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Young cowboy poet attracts statewide attention

Mar./Apr. 2005 California Country magazine

Rancher John Greber Jr. turns to cowboy poetry and stories to recapture the simple life.




John Greber Jr. works on his Elk Grove ranch.

A natural ability to entertain, combined with a love of ranching, have led to a creative outlet for Elk Grove rancher John Greber Jr.

The 31-year-old poet and horseman is well known among family, friends and farmers for performing cowboy poetry, jokes and stories.

"People everywhere are starting to search for a slower way of life. They want to escape from their cul-de-sac homes, and cowboy poetry is an escape from the rat race that holds them in," Greber said. "Not only are poems and music good family entertainment, the cowboy is still the symbol of America. Cowboy poetry and music takes you back to the old days when times were simpler."

A third-generation farmer, Greber grew up on his family's cattle and hog ranch where he continues working today. A true cowboy, Greber is a horseback riding instructor and horse trainer. He also serves as second vice chair of California Farm Bureau Federation's Young Farmers and Ranchers organization.

As a hobby and passion for 12 years, Greber writes material and performs before rural and urban audiences throughout the state. His poems and stories capture important relationships including those between man and wife, a cowboy and his friends, a cowboy and his horse, and a rancher and livestock. He paints a verbal picture of the hardworking cowboy and the common struggle with Mother Nature.

An underlying theme in his poetry and stories is an appreciation for his life as a cowboy and rancher. He never fails to give thanks for the people around him and his chosen profession.

"Living the life of a rancher helps when writing the poems. I know what it is like being bucked off of a horse; I know what it feels like to work outside in the mud and the rain," Greber said. "It is these moments that give me inspiration."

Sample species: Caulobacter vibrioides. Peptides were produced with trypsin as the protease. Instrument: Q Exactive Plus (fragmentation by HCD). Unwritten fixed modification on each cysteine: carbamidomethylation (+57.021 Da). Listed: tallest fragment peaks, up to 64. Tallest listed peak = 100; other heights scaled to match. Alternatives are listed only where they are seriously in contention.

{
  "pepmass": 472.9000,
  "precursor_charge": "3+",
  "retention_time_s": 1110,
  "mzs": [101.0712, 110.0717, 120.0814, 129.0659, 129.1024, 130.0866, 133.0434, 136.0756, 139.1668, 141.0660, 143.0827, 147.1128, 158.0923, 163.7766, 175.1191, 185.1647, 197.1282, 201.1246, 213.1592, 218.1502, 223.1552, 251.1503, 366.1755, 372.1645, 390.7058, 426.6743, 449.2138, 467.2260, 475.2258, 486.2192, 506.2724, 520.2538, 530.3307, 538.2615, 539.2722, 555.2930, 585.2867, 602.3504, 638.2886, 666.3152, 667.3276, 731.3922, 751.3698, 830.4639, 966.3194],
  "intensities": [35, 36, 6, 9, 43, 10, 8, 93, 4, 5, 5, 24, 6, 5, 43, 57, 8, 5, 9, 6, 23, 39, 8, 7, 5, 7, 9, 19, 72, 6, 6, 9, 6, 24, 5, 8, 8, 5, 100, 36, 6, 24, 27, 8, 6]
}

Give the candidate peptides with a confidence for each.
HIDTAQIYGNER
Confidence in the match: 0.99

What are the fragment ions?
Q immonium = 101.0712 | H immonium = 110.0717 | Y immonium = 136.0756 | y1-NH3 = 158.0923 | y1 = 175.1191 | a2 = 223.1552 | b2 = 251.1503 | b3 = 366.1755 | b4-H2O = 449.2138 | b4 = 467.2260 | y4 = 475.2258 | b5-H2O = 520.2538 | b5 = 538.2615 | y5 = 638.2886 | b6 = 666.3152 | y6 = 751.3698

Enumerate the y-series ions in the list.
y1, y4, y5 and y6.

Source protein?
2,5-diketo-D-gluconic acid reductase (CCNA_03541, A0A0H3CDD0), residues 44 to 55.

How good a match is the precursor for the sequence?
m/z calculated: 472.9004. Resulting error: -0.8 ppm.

Greber has maintained such a great reputation among farming circles, he has been asked to entertain for many cattle and farm groups, as well as for friends and family members throwing weddings and parties.

For weddings, a highly requested poem of Greber's is "A Cowboy's Vow."

"My dreams have all come true, of meeting a lady like you, and finally
settling down
My days of a wild buckaroo, my darlin', those days are all through, and
I'm not about to frown...
For you've made me the happiest cowboy alive, and with my word as my
promise, I'll be there
for you until the day I die, to make you proud to be the wife of
this very thankful man."

Greber performed "A Cowboy Vow," at the wedding of longtime friends Ken and Charlotte Mitchell, fellow farmers and members of the Sacramento County Farm Bureau.

"Johnny's reading of the poem was a very special moment that my wife Charlotte and I will remember forever. It was very special to us that Johnny was in the wedding and did a reading of something that he had written," Mitchell said. "Johnny has grown up as my little brother. He used to be pretty secretive about his poems and stories. We asked him about it one time and real shyly, he shared one poem with us. We said, 'Wow, Johnny, you are a real talent.'"

John Greber Jr.
John Greber Jr., a young cowboy poet and Elk Grove rancher puts words to paper.

In "A Reason for Thanks," Greber writes,

"...tonight should be better, the stars are shining bright and proud
over the crew tonight.
I peacefully lie back on my bedroll and relax, as I hear the cattle bawl,
and the coyotes call, as I stare into the night.
God blessed us with horses to ride, and cattle to tend with pride.
So before I falls' asleep, Lord, please hear this cowboy's thanks for this
life, and to watch over all my cowboy friends,
who have passed over the great divide."

"When performing the poems, you have to be theatrical; you have to like to tell stories. You have to like the subject you are telling stories about and know the subject well. And when it comes to ranching, I do," Greber said.

Inspiration for Greber's poems comes not only from his daily routine as a rancher and cowboy, but also from his father and grandfather, who always liked to tell jokes and stories. Greber says he grew up around cowboys and farmers who always seemed to have a story to tell or a joke to spin.

Other influences include famous cowboy poets Baxter Black and Nevada buckaroo Waddie Mitchell.

"Baxter Black is a big influence because he is such a theatrical and comedic performer. He is so sharp-witted. Plus he is another guy that's lived the life as a rancher," Greber said. "I do some of Baxter Black's poems in my recitals."

(Christine Souza is a reporter for California Country. She may be contacted at csouza@cfbf.com.)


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